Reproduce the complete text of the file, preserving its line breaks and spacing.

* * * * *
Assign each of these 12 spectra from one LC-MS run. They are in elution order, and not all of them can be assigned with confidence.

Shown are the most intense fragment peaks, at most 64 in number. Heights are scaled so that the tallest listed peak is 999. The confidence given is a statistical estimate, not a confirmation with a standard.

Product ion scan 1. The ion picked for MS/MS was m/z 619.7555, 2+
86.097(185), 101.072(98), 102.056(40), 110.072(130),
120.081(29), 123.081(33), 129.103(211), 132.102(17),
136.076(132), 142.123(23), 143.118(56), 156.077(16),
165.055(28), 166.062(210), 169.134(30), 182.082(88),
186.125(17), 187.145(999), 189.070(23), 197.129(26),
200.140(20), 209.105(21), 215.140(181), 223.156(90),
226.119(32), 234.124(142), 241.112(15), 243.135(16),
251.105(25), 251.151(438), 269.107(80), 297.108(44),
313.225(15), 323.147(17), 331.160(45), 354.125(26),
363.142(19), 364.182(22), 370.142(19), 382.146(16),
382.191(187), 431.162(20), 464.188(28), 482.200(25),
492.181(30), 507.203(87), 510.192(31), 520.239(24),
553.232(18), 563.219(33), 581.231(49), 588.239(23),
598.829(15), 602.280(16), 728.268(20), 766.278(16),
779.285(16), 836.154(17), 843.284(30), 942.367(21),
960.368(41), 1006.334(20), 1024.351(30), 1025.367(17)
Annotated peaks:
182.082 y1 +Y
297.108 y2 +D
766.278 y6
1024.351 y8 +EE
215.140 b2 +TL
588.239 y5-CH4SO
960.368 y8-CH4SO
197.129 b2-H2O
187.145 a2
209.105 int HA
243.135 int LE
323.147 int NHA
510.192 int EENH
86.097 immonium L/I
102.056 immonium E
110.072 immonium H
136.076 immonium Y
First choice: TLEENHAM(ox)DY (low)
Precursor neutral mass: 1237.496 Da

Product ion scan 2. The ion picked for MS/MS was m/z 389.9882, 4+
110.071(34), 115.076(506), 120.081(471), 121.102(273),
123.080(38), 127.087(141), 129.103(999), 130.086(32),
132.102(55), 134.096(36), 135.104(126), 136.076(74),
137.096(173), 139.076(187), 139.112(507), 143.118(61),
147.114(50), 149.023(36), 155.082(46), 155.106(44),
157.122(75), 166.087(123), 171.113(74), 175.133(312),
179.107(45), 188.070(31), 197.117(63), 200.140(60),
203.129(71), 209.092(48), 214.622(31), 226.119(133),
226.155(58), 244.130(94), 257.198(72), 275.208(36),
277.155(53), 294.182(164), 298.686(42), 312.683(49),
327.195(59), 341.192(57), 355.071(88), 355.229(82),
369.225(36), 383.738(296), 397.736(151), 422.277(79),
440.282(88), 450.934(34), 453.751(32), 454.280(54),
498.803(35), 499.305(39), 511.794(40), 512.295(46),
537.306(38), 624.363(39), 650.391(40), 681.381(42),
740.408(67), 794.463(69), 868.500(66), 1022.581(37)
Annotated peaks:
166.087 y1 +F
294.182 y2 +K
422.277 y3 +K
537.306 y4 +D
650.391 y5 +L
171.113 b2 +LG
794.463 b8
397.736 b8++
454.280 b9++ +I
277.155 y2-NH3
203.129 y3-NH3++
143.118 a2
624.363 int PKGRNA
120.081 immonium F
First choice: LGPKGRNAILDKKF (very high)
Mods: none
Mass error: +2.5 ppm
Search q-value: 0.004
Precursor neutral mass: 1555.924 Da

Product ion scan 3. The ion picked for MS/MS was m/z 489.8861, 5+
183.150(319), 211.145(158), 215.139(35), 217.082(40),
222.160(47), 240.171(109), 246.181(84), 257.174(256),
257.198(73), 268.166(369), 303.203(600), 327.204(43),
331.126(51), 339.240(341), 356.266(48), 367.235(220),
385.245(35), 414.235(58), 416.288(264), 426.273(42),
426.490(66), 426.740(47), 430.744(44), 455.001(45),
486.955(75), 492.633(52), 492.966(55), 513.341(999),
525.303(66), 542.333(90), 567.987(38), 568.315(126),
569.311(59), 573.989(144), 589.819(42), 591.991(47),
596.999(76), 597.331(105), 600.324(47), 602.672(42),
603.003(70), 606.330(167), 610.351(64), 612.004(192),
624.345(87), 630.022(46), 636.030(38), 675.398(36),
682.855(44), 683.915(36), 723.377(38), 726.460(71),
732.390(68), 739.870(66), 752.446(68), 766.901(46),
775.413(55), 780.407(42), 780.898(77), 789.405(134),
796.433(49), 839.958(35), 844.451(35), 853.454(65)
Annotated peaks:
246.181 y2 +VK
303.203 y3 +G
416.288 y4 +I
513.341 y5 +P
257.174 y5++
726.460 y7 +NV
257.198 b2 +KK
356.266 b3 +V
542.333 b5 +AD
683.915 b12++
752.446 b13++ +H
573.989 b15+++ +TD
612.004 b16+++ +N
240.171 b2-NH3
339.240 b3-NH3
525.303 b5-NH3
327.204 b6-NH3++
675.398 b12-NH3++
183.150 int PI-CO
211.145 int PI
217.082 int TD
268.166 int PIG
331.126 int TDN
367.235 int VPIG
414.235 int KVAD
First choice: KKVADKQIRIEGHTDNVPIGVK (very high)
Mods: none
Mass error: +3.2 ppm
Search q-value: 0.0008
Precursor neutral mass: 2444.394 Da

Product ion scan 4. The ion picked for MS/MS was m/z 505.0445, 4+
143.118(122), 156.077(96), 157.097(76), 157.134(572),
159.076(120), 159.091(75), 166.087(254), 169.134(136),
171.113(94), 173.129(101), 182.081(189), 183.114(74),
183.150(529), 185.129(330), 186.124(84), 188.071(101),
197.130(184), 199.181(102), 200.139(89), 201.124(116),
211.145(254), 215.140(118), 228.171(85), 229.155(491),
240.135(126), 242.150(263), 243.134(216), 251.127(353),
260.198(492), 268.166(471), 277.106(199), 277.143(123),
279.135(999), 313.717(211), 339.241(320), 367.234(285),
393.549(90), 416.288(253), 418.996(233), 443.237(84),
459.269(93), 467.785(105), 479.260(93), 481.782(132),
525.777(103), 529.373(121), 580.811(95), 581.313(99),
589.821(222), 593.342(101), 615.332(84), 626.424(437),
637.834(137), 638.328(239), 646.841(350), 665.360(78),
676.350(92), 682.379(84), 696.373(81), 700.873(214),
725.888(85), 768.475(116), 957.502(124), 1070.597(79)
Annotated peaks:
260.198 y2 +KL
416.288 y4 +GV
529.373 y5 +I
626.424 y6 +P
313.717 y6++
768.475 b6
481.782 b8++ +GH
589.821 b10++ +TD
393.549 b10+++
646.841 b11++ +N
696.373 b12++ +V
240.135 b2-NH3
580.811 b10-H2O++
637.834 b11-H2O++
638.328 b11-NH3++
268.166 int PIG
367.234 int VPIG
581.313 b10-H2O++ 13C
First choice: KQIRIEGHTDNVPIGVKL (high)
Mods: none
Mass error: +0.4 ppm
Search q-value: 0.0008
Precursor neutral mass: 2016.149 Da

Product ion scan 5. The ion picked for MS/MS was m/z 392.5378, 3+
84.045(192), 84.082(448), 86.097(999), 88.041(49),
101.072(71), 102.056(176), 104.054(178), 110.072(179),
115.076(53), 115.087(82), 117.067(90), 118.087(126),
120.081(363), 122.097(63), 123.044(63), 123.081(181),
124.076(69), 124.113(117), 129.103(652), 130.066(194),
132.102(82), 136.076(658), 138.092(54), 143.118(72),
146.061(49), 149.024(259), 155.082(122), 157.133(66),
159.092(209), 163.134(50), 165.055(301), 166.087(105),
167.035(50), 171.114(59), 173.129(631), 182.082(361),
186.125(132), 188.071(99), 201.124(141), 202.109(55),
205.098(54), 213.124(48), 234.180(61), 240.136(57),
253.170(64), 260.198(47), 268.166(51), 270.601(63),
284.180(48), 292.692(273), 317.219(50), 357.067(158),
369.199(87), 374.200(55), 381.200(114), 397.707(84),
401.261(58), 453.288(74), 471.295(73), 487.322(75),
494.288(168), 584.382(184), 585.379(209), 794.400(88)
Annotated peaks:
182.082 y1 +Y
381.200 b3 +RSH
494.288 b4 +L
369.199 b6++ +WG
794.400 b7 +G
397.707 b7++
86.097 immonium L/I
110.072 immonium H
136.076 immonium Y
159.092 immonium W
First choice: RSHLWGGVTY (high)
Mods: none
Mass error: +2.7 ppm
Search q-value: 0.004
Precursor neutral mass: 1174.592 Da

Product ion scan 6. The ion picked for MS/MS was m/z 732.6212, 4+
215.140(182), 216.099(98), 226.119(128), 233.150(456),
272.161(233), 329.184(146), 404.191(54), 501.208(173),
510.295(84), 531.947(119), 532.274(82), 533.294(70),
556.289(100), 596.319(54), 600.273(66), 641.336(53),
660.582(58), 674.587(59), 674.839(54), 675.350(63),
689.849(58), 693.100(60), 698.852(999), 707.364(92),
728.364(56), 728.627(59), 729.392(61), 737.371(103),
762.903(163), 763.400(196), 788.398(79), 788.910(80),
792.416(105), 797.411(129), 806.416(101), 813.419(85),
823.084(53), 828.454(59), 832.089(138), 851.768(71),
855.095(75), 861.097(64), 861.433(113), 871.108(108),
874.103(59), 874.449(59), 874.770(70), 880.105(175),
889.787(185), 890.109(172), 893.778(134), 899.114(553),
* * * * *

Assign each of these 12 spectra from one LC-MS run. They are in elution order, and not all of them can be assigned with confidence.

Shown are the most intense fragment peaks, at most 64 in number. Heights are scaled so that the tallest listed peak is 999. The confidence given is a statistical estimate, not a confirmation with a standard.

Product ion scan 1. The ion picked for MS/MS was m/z 619.7555, 2+
86.097(185), 101.072(98), 102.056(40), 110.072(130),
120.081(29), 123.081(33), 129.103(211), 132.102(17),
136.076(132), 142.123(23), 143.118(56), 156.077(16),
165.055(28), 166.062(210), 169.134(30), 182.082(88),
186.125(17), 187.145(999), 189.070(23), 197.129(26),
200.140(20), 209.105(21), 215.140(181), 223.156(90),
226.119(32), 234.124(142), 241.112(15), 243.135(16),
251.105(25), 251.151(438), 269.107(80), 297.108(44),
313.225(15), 323.147(17), 331.160(45), 354.125(26),
363.142(19), 364.182(22), 370.142(19), 382.146(16),
382.191(187), 431.162(20), 464.188(28), 482.200(25),
492.181(30), 507.203(87), 510.192(31), 520.239(24),
553.232(18), 563.219(33), 581.231(49), 588.239(23),
598.829(15), 602.280(16), 728.268(20), 766.278(16),
779.285(16), 836.154(17), 843.284(30), 942.367(21),
960.368(41), 1006.334(20), 1024.351(30), 1025.367(17)
Annotated peaks:
182.082 y1 +Y
297.108 y2 +D
766.278 y6
1024.351 y8 +EE
215.140 b2 +TL
588.239 y5-CH4SO
960.368 y8-CH4SO
197.129 b2-H2O
187.145 a2
209.105 int HA
243.135 int LE
323.147 int NHA
510.192 int EENH
86.097 immonium L/I
102.056 immonium E
110.072 immonium H
136.076 immonium Y
First choice: TLEENHAM(ox)DY (low)
Precursor neutral mass: 1237.496 Da

Product ion scan 2. The ion picked for MS/MS was m/z 389.9882, 4+
110.071(34), 115.076(506), 120.081(471), 121.102(273),
123.080(38), 127.087(141), 129.103(999), 130.086(32),
132.102(55), 134.096(36), 135.104(126), 136.076(74),
137.096(173), 139.076(187), 139.112(507), 143.118(61),
147.114(50), 149.023(36), 155.082(46), 155.106(44),
157.122(75), 166.087(123), 171.113(74), 175.133(312),
179.107(45), 188.070(31), 197.117(63), 200.140(60),
203.129(71), 209.092(48), 214.622(31), 226.119(133),
226.155(58), 244.130(94), 257.198(72), 275.208(36),
277.155(53), 294.182(164), 298.686(42), 312.683(49),
327.195(59), 341.192(57), 355.071(88), 355.229(82),
369.225(36), 383.738(296), 397.736(151), 422.277(79),
440.282(88), 450.934(34), 453.751(32), 454.280(54),
498.803(35), 499.305(39), 511.794(40), 512.295(46),
537.306(38), 624.363(39), 650.391(40), 681.381(42),
740.408(67), 794.463(69), 868.500(66), 1022.581(37)
Annotated peaks:
166.087 y1 +F
294.182 y2 +K
422.277 y3 +K
537.306 y4 +D
650.391 y5 +L
171.113 b2 +LG
794.463 b8
397.736 b8++
454.280 b9++ +I
277.155 y2-NH3
203.129 y3-NH3++
143.118 a2
624.363 int PKGRNA
120.081 immonium F
First choice: LGPKGRNAILDKKF (very high)
Mods: none
Mass error: +2.5 ppm
Search q-value: 0.004
Precursor neutral mass: 1555.924 Da

Product ion scan 3. The ion picked for MS/MS was m/z 489.8861, 5+
183.150(319), 211.145(158), 215.139(35), 217.082(40),
222.160(47), 240.171(109), 246.181(84), 257.174(256),
257.198(73), 268.166(369), 303.203(600), 327.204(43),
331.126(51), 339.240(341), 356.266(48), 367.235(220),
385.245(35), 414.235(58), 416.288(264), 426.273(42),
426.490(66), 426.740(47), 430.744(44), 455.001(45),
486.955(75), 492.633(52), 492.966(55), 513.341(999),
525.303(66), 542.333(90), 567.987(38), 568.315(126),
569.311(59), 573.989(144), 589.819(42), 591.991(47),
596.999(76), 597.331(105), 600.324(47), 602.672(42),
603.003(70), 606.330(167), 610.351(64), 612.004(192),
624.345(87), 630.022(46), 636.030(38), 675.398(36),
682.855(44), 683.915(36), 723.377(38), 726.460(71),
732.390(68), 739.870(66), 752.446(68), 766.901(46),
775.413(55), 780.407(42), 780.898(77), 789.405(134),
796.433(49), 839.958(35), 844.451(35), 853.454(65)
Annotated peaks:
246.181 y2 +VK
303.203 y3 +G
416.288 y4 +I
513.341 y5 +P
257.174 y5++
726.460 y7 +NV
257.198 b2 +KK
356.266 b3 +V
542.333 b5 +AD
683.915 b12++
752.446 b13++ +H
573.989 b15+++ +TD
612.004 b16+++ +N
240.171 b2-NH3
339.240 b3-NH3
525.303 b5-NH3
327.204 b6-NH3++
675.398 b12-NH3++
183.150 int PI-CO
211.145 int PI
217.082 int TD
268.166 int PIG
331.126 int TDN
367.235 int VPIG
414.235 int KVAD
First choice: KKVADKQIRIEGHTDNVPIGVK (very high)
Mods: none
Mass error: +3.2 ppm
Search q-value: 0.0008
Precursor neutral mass: 2444.394 Da

Product ion scan 4. The ion picked for MS/MS was m/z 505.0445, 4+
143.118(122), 156.077(96), 157.097(76), 157.134(572),
159.076(120), 159.091(75), 166.087(254), 169.134(136),
171.113(94), 173.129(101), 182.081(189), 183.114(74),
183.150(529), 185.129(330), 186.124(84), 188.071(101),
197.130(184), 199.181(102), 200.139(89), 201.124(116),
211.145(254), 215.140(118), 228.171(85), 229.155(491),
240.135(126), 242.150(263), 243.134(216), 251.127(353),
260.198(492), 268.166(471), 277.106(199), 277.143(123),
279.135(999), 313.717(211), 339.241(320), 367.234(285),
393.549(90), 416.288(253), 418.996(233), 443.237(84),
459.269(93), 467.785(105), 479.260(93), 481.782(132),
525.777(103), 529.373(121), 580.811(95), 581.313(99),
589.821(222), 593.342(101), 615.332(84), 626.424(437),
637.834(137), 638.328(239), 646.841(350), 665.360(78),
676.350(92), 682.379(84), 696.373(81), 700.873(214),
725.888(85), 768.475(116), 957.502(124), 1070.597(79)
Annotated peaks:
260.198 y2 +KL
416.288 y4 +GV
529.373 y5 +I
626.424 y6 +P
313.717 y6++
768.475 b6
481.782 b8++ +GH
589.821 b10++ +TD
393.549 b10+++
646.841 b11++ +N
696.373 b12++ +V
240.135 b2-NH3
580.811 b10-H2O++
637.834 b11-H2O++
638.328 b11-NH3++
268.166 int PIG
367.234 int VPIG
581.313 b10-H2O++ 13C
First choice: KQIRIEGHTDNVPIGVKL (high)
Mods: none
Mass error: +0.4 ppm
Search q-value: 0.0008
Precursor neutral mass: 2016.149 Da

Product ion scan 5. The ion picked for MS/MS was m/z 392.5378, 3+
84.045(192), 84.082(448), 86.097(999), 88.041(49),
101.072(71), 102.056(176), 104.054(178), 110.072(179),
115.076(53), 115.087(82), 117.067(90), 118.087(126),
120.081(363), 122.097(63), 123.044(63), 123.081(181),
124.076(69), 124.113(117), 129.103(652), 130.066(194),
132.102(82), 136.076(658), 138.092(54), 143.118(72),
146.061(49), 149.024(259), 155.082(122), 157.133(66),
159.092(209), 163.134(50), 165.055(301), 166.087(105),
167.035(50), 171.114(59), 173.129(631), 182.082(361),
186.125(132), 188.071(99), 201.124(141), 202.109(55),
205.098(54), 213.124(48), 234.180(61), 240.136(57),
253.170(64), 260.198(47), 268.166(51), 270.601(63),
284.180(48), 292.692(273), 317.219(50), 357.067(158),
369.199(87), 374.200(55), 381.200(114), 397.707(84),
401.261(58), 453.288(74), 471.295(73), 487.322(75),
494.288(168), 584.382(184), 585.379(209), 794.400(88)
Annotated peaks:
182.082 y1 +Y
381.200 b3 +RSH
494.288 b4 +L
369.199 b6++ +WG
794.400 b7 +G
397.707 b7++
86.097 immonium L/I
110.072 immonium H
136.076 immonium Y
159.092 immonium W
First choice: RSHLWGGVTY (high)
Mods: none
Mass error: +2.7 ppm
Search q-value: 0.004
Precursor neutral mass: 1174.592 Da

Product ion scan 6. The ion picked for MS/MS was m/z 732.6212, 4+
215.140(182), 216.099(98), 226.119(128), 233.150(456),
272.161(233), 329.184(146), 404.191(54), 501.208(173),
510.295(84), 531.947(119), 532.274(82), 533.294(70),
556.289(100), 596.319(54), 600.273(66), 641.336(53),
660.582(58), 674.587(59), 674.839(54), 675.350(63),
689.849(58), 693.100(60), 698.852(999), 707.364(92),
728.364(56), 728.627(59), 729.392(61), 737.371(103),
762.903(163), 763.400(196), 788.398(79), 788.910(80),
792.416(105), 797.411(129), 806.416(101), 813.419(85),
823.084(53), 828.454(59), 832.089(138), 851.768(71),
855.095(75), 861.097(64), 861.433(113), 871.108(108),
874.103(59), 874.449(59), 874.770(70), 880.105(175),
889.787(185), 890.109(172), 893.778(134), 899.114(553),